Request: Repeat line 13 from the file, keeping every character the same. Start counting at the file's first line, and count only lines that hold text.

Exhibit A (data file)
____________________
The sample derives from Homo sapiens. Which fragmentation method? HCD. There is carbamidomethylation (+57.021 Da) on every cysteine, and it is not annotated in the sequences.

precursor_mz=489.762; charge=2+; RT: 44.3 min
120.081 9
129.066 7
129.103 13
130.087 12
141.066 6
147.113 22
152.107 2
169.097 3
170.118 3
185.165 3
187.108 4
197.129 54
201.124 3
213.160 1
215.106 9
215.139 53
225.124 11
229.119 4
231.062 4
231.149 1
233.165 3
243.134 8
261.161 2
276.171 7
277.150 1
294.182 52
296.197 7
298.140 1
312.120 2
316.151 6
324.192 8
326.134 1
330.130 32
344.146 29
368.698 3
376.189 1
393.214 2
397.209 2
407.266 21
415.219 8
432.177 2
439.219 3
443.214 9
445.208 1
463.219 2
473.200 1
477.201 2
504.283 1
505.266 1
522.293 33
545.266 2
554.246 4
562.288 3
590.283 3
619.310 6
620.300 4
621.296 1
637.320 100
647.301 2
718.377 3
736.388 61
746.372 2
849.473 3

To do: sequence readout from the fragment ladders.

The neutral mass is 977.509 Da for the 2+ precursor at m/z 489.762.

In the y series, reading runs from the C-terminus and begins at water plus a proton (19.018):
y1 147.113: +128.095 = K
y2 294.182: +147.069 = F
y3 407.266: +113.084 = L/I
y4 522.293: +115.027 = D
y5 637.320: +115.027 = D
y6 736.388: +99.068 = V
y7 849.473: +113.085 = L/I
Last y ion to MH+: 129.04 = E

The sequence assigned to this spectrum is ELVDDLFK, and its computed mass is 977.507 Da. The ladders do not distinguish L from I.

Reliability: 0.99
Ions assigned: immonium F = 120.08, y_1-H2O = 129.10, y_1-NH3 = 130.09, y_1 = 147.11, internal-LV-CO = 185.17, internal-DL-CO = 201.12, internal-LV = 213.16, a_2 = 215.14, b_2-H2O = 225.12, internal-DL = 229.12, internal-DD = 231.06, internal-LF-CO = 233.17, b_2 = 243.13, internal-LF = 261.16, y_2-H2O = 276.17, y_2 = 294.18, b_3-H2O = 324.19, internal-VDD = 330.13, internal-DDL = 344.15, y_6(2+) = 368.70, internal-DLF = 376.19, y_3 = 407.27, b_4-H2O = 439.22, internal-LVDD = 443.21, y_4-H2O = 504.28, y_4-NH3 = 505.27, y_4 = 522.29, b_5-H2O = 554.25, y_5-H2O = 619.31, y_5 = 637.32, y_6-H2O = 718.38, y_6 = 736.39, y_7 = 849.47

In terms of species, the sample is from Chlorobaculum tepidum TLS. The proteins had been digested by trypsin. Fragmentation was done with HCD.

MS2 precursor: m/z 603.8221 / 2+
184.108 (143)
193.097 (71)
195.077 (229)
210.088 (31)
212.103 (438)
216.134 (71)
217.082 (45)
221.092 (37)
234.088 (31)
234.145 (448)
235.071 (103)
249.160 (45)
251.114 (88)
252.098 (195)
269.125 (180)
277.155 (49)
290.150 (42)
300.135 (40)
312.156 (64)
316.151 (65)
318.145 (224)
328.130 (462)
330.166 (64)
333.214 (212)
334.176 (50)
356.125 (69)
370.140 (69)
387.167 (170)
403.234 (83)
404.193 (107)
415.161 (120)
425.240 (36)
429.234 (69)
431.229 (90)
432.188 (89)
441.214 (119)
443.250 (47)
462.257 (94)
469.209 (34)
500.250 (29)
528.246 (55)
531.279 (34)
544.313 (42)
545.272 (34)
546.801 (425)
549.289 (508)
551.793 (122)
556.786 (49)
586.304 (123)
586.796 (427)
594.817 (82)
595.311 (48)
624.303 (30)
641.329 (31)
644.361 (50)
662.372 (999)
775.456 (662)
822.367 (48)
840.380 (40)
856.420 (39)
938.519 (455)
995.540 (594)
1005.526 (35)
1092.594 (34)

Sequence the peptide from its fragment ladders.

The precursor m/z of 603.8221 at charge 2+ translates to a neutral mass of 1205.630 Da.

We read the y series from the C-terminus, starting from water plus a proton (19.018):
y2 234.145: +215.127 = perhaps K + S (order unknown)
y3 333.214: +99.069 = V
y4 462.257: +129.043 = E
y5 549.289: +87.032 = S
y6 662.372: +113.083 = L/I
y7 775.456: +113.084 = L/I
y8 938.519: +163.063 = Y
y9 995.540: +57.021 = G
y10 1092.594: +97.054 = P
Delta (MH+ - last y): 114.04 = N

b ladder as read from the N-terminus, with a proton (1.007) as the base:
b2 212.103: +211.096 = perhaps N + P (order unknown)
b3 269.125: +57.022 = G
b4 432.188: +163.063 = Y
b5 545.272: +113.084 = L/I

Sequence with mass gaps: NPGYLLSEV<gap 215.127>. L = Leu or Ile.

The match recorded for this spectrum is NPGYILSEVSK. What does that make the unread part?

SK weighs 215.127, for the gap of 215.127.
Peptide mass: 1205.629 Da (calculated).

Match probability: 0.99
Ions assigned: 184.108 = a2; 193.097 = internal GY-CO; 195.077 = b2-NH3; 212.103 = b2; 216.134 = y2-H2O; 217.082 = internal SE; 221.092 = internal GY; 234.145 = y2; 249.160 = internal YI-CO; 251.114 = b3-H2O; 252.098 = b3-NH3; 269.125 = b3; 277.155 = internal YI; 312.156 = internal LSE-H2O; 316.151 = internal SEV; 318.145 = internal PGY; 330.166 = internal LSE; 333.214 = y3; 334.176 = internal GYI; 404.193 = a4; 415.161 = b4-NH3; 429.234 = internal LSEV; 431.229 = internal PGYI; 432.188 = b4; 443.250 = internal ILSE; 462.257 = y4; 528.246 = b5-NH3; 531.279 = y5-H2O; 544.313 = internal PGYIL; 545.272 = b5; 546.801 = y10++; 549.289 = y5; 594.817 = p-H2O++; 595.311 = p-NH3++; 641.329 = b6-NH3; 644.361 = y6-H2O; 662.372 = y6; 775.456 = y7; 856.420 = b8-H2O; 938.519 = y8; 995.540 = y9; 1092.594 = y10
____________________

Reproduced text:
187.108 4